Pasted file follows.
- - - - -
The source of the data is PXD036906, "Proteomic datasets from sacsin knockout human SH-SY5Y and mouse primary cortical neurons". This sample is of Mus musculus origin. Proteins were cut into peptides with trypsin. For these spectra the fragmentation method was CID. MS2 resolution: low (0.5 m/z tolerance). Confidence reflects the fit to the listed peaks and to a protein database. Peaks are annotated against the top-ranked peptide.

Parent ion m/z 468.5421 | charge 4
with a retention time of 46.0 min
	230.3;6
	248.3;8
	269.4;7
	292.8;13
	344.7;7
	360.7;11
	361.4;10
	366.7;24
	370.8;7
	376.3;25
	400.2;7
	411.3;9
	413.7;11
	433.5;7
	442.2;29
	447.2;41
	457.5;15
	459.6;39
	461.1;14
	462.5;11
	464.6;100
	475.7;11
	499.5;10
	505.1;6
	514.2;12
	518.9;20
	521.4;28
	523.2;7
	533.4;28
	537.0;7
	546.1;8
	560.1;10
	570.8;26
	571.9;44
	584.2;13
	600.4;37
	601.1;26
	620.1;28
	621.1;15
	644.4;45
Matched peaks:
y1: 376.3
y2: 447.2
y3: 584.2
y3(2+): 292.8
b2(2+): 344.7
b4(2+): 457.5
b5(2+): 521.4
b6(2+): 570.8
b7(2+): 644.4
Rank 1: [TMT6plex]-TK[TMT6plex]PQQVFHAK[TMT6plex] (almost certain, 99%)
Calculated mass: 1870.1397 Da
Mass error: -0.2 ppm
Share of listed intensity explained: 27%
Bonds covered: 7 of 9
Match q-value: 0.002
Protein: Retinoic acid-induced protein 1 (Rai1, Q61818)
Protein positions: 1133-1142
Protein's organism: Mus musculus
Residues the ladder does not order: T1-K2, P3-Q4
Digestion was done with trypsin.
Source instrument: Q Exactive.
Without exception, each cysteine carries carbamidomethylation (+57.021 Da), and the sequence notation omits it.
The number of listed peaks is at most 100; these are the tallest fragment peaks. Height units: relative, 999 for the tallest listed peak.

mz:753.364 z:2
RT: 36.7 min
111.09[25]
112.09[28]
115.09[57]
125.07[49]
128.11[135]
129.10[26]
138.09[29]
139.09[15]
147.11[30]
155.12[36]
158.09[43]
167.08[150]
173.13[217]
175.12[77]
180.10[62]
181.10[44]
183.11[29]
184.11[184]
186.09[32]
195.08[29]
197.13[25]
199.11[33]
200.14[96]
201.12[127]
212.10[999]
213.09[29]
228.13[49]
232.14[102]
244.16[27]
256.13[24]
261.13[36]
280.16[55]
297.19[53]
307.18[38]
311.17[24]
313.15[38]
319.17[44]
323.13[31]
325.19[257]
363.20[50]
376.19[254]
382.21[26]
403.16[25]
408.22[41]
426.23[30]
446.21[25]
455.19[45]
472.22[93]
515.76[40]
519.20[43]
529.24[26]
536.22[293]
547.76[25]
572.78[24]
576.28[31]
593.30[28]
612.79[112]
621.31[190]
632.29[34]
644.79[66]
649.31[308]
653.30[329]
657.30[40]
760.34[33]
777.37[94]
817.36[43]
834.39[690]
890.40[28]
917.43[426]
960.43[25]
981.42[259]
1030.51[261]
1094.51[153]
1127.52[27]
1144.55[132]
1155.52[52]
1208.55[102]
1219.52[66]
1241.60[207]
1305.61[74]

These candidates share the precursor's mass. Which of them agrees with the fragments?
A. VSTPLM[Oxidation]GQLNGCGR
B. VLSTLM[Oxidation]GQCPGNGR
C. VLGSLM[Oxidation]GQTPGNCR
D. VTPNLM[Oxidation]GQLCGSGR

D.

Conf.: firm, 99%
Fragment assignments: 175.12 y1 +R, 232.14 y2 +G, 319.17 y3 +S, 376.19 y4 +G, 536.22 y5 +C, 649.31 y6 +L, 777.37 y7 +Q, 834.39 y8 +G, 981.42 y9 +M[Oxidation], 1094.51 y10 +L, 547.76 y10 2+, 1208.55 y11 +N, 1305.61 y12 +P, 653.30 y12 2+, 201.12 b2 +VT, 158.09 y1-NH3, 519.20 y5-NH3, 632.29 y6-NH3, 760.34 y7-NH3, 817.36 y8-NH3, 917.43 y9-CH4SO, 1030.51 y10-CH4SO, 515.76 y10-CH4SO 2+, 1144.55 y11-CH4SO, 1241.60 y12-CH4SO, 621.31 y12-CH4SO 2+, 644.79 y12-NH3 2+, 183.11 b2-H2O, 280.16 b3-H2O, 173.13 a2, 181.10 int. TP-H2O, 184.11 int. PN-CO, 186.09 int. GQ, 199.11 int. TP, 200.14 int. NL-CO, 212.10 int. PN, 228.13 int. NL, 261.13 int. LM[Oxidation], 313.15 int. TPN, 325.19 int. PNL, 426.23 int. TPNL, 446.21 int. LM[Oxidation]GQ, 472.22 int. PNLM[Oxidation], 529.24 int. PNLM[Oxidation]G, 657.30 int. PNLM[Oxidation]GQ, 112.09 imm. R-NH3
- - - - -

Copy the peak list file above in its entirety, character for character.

The source of the data is PXD036906, "Proteomic datasets from sacsin knockout human SH-SY5Y and mouse primary cortical neurons". This sample is of Mus musculus origin. Proteins were cut into peptides with trypsin. For these spectra the fragmentation method was CID. MS2 resolution: low (0.5 m/z tolerance). Confidence reflects the fit to the listed peaks and to a protein database. Peaks are annotated against the top-ranked peptide.

Parent ion m/z 468.5421 | charge 4
with a retention time of 46.0 min
	230.3;6
	248.3;8
	269.4;7
	292.8;13
	344.7;7
	360.7;11
	361.4;10
	366.7;24
	370.8;7
	376.3;25
	400.2;7
	411.3;9
	413.7;11
	433.5;7
	442.2;29
	447.2;41
	457.5;15
	459.6;39
	461.1;14
	462.5;11
	464.6;100
	475.7;11
	499.5;10
	505.1;6
	514.2;12
	518.9;20
	521.4;28
	523.2;7
	533.4;28
	537.0;7
	546.1;8
	560.1;10
	570.8;26
	571.9;44
	584.2;13
	600.4;37
	601.1;26
	620.1;28
	621.1;15
	644.4;45
Matched peaks:
y1: 376.3
y2: 447.2
y3: 584.2
y3(2+): 292.8
b2(2+): 344.7
b4(2+): 457.5
b5(2+): 521.4
b6(2+): 570.8
b7(2+): 644.4
Rank 1: [TMT6plex]-TK[TMT6plex]PQQVFHAK[TMT6plex] (almost certain, 99%)
Calculated mass: 1870.1397 Da
Mass error: -0.2 ppm
Share of listed intensity explained: 27%
Bonds covered: 7 of 9
Match q-value: 0.002
Protein: Retinoic acid-induced protein 1 (Rai1, Q61818)
Protein positions: 1133-1142
Protein's organism: Mus musculus
Residues the ladder does not order: T1-K2, P3-Q4
Digestion was done with trypsin.
Source instrument: Q Exactive.
Without exception, each cysteine carries carbamidomethylation (+57.021 Da), and the sequence notation omits it.
The number of listed peaks is at most 100; these are the tallest fragment peaks. Height units: relative, 999 for the tallest listed peak.

mz:753.364 z:2
RT: 36.7 min
111.09[25]
112.09[28]
115.09[57]
125.07[49]
128.11[135]
129.10[26]
138.09[29]
139.09[15]
147.11[30]
155.12[36]
158.09[43]
167.08[150]
173.13[217]
175.12[77]
180.10[62]
181.10[44]
183.11[29]
184.11[184]
186.09[32]
195.08[29]
197.13[25]
199.11[33]
200.14[96]
201.12[127]
212.10[999]
213.09[29]
228.13[49]
232.14[102]
244.16[27]
256.13[24]
261.13[36]
280.16[55]
297.19[53]
307.18[38]
311.17[24]
313.15[38]
319.17[44]
323.13[31]
325.19[257]
363.20[50]
376.19[254]
382.21[26]
403.16[25]
408.22[41]
426.23[30]
446.21[25]
455.19[45]
472.22[93]
515.76[40]
519.20[43]
529.24[26]
536.22[293]
547.76[25]
572.78[24]
576.28[31]
593.30[28]
612.79[112]
621.31[190]
632.29[34]
644.79[66]
649.31[308]
653.30[329]
657.30[40]
760.34[33]
777.37[94]
817.36[43]
834.39[690]
890.40[28]
917.43[426]
960.43[25]
981.42[259]
1030.51[261]
1094.51[153]
1127.52[27]
1144.55[132]
1155.52[52]
1208.55[102]
1219.52[66]
1241.60[207]
1305.61[74]

These candidates share the precursor's mass. Which of them agrees with the fragments?
A. VSTPLM[Oxidation]GQLNGCGR
B. VLSTLM[Oxidation]GQCPGNGR
C. VLGSLM[Oxidation]GQTPGNCR
D. VTPNLM[Oxidation]GQLCGSGR

D.

Conf.: firm, 99%
Fragment assignments: 175.12 y1 +R, 232.14 y2 +G, 319.17 y3 +S, 376.19 y4 +G, 536.22 y5 +C, 649.31 y6 +L, 777.37 y7 +Q, 834.39 y8 +G, 981.42 y9 +M[Oxidation], 1094.51 y10 +L, 547.76 y10 2+, 1208.55 y11 +N, 1305.61 y12 +P, 653.30 y12 2+, 201.12 b2 +VT, 158.09 y1-NH3, 519.20 y5-NH3, 632.29 y6-NH3, 760.34 y7-NH3, 817.36 y8-NH3, 917.43 y9-CH4SO, 1030.51 y10-CH4SO, 515.76 y10-CH4SO 2+, 1144.55 y11-CH4SO, 1241.60 y12-CH4SO, 621.31 y12-CH4SO 2+, 644.79 y12-NH3 2+, 183.11 b2-H2O, 280.16 b3-H2O, 173.13 a2, 181.10 int. TP-H2O, 184.11 int. PN-CO, 186.09 int. GQ, 199.11 int. TP, 200.14 int. NL-CO, 212.10 int. PN, 228.13 int. NL, 261.13 int. LM[Oxidation], 313.15 int. TPN, 325.19 int. PNL, 426.23 int. TPNL, 446.21 int. LM[Oxidation]GQ, 472.22 int. PNLM[Oxidation], 529.24 int. PNLM[Oxidation]G, 657.30 int. PNLM[Oxidation]GQ, 112.09 imm. R-NH3